July 14, 2004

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Chicago is embarking on a major initiative to convert at least 10 percent of its schools into small schools, most of which will be run by private operators. The controversial move expands the city’s role in the vanguard of districts experimenting with alternative school arrangements.
Just weeks before states release their lists of schools that have not met "adequate yearly progress" targets under the main federal K-12 law, many states are still negotiating with federal officials over changes to their accountability plans.
A report commissioned by the U.S. Department of Education on school employees’ sexual misconduct with students is drawing fire from national education groups and has attracted only qualified support from the agency itself. Includes the table, "Words of Warning."
After nearly two years in development, a new federally backed research service on "what works" in education began rolling its first products off the assembly line last week.
The Council for Basic Education shut its doors last month after nearly half a century—the victim, its leaders say, of a tight fund-raising environment for education groups.
Musical blasts from the past are arriving in cardboard boxes at schools, colleges, and libraries across the United States this summer, an unexpected boost to the music resources available to their students and patrons.
  • S.F. Schools Win Millions in Dispute Over Contract
  • Some N.Y.C. 3rd Graders Gain Promotion on Appeal
  • Lawsuits Settled Over Students ‘Pushed Out’ of City’s Schools
  • Officials of Fla. Private School Charged With Voucher Fraud
  • Calif. State Chief Enlists Agency in Review of Anti-Drug Program
  • Fla. District’s School Choice Plan Trumps Federal Law, Judge Rules
  • Federal Judge Says Ky. District Can Keep Race-Based Assignments
  • Snapshots
The nation’s largest teachers’ union revved into campaign speed last week, even as its choice for president, presumptive Democratic nominee Sen. John Kerry, was a no-show at the group’s annual meeting.
Federal court, state legislature, and school board members all had roles in the recent struggle over New Orleans public schools. Includes the accompanying story, "Schools Probe in City Yields Theft Charges," and a timeline, "A Day-by-Day Drama."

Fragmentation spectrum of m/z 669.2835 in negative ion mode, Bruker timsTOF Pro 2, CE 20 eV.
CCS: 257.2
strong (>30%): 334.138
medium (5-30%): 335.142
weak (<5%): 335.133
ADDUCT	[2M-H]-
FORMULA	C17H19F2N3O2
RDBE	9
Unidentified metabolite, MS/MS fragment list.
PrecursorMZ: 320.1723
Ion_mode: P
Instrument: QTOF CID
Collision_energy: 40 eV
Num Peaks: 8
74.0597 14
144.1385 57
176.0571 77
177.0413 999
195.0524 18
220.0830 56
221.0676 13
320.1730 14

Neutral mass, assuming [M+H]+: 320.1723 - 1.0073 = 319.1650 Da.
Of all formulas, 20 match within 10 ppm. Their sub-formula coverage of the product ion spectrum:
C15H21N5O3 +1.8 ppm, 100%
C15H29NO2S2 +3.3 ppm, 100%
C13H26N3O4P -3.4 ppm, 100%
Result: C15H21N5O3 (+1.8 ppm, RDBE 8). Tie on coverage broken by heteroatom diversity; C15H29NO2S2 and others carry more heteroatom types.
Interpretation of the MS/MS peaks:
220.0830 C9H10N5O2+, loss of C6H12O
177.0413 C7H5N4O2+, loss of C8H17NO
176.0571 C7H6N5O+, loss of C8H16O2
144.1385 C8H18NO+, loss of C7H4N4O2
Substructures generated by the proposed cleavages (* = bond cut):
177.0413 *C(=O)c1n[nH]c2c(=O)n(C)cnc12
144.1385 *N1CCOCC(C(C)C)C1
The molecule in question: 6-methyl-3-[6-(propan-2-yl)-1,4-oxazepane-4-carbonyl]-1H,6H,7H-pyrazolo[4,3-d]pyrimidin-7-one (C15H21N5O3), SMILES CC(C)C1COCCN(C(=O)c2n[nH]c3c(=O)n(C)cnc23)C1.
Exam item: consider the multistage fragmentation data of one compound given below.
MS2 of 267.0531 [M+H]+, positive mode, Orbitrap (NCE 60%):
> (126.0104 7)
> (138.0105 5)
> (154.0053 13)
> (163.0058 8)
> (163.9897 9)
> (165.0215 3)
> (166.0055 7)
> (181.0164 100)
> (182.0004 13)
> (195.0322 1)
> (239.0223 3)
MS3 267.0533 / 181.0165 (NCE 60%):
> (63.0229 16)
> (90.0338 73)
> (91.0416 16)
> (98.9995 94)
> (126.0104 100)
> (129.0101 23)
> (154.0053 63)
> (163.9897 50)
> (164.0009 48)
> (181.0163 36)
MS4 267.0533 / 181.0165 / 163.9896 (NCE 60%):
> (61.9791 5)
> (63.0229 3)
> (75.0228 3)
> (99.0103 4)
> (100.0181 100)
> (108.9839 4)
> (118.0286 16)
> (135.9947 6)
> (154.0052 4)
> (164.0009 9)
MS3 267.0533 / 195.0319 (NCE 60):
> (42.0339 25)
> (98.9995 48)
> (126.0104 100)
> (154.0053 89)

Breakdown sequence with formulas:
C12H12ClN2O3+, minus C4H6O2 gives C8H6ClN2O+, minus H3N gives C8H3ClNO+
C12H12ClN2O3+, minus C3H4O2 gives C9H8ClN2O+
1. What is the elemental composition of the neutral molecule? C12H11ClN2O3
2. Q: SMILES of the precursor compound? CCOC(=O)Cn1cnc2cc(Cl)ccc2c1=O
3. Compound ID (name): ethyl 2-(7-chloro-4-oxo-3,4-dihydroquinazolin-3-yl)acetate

In what was described as a first step toward rooting out corruption in the New Orleans public schools, federal investigators said early this month that nine current and former district employees had agreed to plead guilty to theft charges.
In Ohio, schools are hit especially hard by corporate rate cuts. Includes the story "Education Inc."
Many of the nation’s urban school districts—hit by dwindling state and local aid, shrinking enrollment, competition from charter schools, and higher costs— have made deep budget cuts.
An embezzlement scandal in an affluent Long Island community has residents asking hard questions about how a school district known for its Advanced Placement classes, college-bound graduates, and generous school budgets apparently could have been bilked out of millions by trusted administrators.
Baltimore public school students made improvements in almost every grade on Maryland’s state tests, despite a tumultuous year in which the system was nearly driven into insolvency and hundreds of central-office workers lost their jobs.
A strong majority of Americans say they support redirecting tax revenues to schools in poorer areas to bring greater equity to students, though the public also suspects that schools waste too much money, a nationwide survey has found. Includes a chart, "Mixed Responses."
  • Preschool Educators Broach Assessment, a Once-Taboo Topic
Thirty-six states now have standards for what children should know and be able to do before they enter kindergarten, but many don’t give the same level of attention to other aspects of development, according to a recent study.
A report has flagged 2,000 high schools across the country as potential "dropout factories" because 40 percent or more of their freshmen fail to make it to 12th grade on time.
Vocational education students today are far more likely to enroll in academically demanding classes than they were a decade ago, though they continue to lag behind their peers in test scores, completing high school, and going to college, a federal report shows.
The struggles of Asian and Asian-American students are being overlooked in the New York City public schools, in part because they are perceived as a high-achieving group with little need for help, an advocacy group contends.
The demand on states to collect, analyze, and report data on education has never been greater. Now, a three-year, $45 million project is gearing up to help states use the data to inform education policy.
The Washington-based firm hired by the U.S. Agency for International Development to help rebuild schools in Iraq this past school year has landed another education contract to work in that country.